Yes, but importantly, :hover is limited by the speed at which you detect user interaction. For example, you could "fix" it by only checking for :hover states on a mousemove event, so the :hover would trigger, then stay triggered even if the element was no longer under the mouse. When the loop is instead triggered purely by internal processing, it can cycle much faster, and it's much harder to break or slow loops by rate-limiting parts of the algorithm.
Also, the :hover flicker is extremely annoying, so authors avoid doing it as soon as they encounter it.
Detecting loops is actually rather expensive; it's much better to avoid making them possible in the first place. We do allow for the possibility of loops in some cases (for example, @counter-style rules can depend on other @counter-style rules; a loop causes them to all break their dependencies), but finding and dealing with loops in layout is, as far as I can tell, too expensive to be worth doing.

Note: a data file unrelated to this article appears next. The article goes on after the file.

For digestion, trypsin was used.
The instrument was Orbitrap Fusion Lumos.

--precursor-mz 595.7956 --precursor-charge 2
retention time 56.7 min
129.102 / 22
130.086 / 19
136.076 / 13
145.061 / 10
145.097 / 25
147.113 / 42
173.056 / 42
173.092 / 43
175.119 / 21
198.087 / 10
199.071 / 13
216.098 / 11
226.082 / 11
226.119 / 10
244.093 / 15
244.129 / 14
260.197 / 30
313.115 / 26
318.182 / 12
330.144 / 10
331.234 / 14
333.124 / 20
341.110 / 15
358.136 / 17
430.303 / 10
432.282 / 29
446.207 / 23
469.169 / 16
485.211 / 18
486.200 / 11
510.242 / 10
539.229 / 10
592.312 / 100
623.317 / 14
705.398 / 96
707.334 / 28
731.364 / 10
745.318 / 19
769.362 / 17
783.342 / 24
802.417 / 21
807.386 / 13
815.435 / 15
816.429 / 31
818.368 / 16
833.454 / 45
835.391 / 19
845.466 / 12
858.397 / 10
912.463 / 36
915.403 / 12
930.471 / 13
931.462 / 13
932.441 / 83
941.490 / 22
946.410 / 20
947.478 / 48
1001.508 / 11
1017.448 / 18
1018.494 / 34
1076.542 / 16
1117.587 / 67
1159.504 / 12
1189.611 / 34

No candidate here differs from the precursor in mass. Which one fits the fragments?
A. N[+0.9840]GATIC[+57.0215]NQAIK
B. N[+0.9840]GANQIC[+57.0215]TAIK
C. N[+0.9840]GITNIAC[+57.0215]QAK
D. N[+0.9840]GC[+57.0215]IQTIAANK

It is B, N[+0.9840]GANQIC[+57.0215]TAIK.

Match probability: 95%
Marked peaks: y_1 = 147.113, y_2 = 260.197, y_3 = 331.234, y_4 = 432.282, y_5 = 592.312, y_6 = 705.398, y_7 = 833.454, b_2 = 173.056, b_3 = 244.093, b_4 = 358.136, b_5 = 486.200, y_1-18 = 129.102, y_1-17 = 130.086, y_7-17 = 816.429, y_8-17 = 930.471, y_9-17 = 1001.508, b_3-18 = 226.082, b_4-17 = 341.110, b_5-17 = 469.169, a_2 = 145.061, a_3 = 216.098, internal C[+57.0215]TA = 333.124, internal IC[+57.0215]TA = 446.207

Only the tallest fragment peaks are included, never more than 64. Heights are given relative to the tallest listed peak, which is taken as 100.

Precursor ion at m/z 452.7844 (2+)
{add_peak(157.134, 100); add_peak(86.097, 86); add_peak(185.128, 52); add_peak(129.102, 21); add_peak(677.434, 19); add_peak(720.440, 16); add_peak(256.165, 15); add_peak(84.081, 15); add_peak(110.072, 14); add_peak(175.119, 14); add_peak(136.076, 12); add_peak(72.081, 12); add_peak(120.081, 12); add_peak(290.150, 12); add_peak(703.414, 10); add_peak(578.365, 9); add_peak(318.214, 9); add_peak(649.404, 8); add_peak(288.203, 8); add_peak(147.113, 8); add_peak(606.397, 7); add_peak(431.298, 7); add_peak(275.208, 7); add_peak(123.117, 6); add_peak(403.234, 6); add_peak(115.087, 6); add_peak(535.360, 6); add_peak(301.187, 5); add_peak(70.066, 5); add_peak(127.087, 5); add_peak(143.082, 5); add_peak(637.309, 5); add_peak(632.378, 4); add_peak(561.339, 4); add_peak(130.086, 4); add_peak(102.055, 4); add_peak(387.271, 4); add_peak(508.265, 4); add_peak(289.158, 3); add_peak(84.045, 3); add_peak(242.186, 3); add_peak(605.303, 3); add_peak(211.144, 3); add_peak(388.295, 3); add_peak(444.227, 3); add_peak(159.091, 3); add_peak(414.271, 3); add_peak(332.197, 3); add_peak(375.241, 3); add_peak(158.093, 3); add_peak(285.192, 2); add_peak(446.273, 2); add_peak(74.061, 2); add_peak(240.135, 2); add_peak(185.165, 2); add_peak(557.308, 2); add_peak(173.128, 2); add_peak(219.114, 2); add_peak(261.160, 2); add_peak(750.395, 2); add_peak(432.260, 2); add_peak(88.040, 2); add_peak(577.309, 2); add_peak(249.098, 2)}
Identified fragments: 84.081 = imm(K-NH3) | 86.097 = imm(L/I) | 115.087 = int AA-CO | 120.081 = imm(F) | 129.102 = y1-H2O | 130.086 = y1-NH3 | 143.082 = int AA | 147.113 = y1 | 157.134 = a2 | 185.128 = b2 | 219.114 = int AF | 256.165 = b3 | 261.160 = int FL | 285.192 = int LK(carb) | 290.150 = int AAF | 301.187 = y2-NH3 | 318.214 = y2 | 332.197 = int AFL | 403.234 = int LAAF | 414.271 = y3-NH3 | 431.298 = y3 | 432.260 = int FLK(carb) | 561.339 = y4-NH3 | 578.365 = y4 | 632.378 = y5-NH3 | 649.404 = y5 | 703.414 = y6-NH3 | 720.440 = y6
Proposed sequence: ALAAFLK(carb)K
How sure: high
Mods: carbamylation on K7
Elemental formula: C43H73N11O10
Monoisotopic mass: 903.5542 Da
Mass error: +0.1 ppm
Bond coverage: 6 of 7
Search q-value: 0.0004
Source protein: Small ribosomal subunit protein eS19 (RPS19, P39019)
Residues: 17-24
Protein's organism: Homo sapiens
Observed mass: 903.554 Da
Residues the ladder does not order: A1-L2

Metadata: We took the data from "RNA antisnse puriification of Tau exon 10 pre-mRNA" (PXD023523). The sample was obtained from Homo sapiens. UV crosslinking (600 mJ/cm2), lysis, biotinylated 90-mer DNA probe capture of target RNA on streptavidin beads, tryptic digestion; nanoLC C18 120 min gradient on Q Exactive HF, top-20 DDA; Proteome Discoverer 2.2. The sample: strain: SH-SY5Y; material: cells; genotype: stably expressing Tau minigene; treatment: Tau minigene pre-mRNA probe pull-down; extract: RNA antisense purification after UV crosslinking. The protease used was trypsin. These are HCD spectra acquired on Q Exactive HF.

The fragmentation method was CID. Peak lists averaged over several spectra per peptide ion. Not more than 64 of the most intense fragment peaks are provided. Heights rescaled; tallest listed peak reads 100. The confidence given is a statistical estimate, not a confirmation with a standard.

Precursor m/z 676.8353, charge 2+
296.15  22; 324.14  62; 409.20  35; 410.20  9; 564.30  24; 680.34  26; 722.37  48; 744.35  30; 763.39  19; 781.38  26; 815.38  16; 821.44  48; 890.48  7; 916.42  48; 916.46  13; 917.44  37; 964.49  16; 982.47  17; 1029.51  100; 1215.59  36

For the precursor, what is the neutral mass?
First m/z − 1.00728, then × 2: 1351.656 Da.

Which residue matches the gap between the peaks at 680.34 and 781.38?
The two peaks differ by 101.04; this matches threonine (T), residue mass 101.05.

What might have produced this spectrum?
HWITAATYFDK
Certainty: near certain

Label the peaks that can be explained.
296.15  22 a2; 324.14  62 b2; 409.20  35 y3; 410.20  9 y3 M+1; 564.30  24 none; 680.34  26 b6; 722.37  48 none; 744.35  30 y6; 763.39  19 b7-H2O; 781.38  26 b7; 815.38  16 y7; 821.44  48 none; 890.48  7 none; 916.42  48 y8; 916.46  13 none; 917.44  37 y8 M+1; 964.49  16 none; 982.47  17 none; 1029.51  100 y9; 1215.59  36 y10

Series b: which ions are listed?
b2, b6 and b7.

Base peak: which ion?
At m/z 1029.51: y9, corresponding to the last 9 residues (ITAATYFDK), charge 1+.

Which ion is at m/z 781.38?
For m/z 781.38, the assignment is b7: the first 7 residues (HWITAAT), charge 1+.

More importantly, it doesn't actually help. ^_^ You can't use the "just don't use properties that would affect the selector" approach, because as soon as you add a second selector with a different set of properties, the two can communicate: in a rule with Selector 1, you can use a property that affects Selector 2, then in a rule with Selector 2 set up to respond to that, you can use a property that affects Selector 1, thus bypassing the protection and reintroducing the cycle.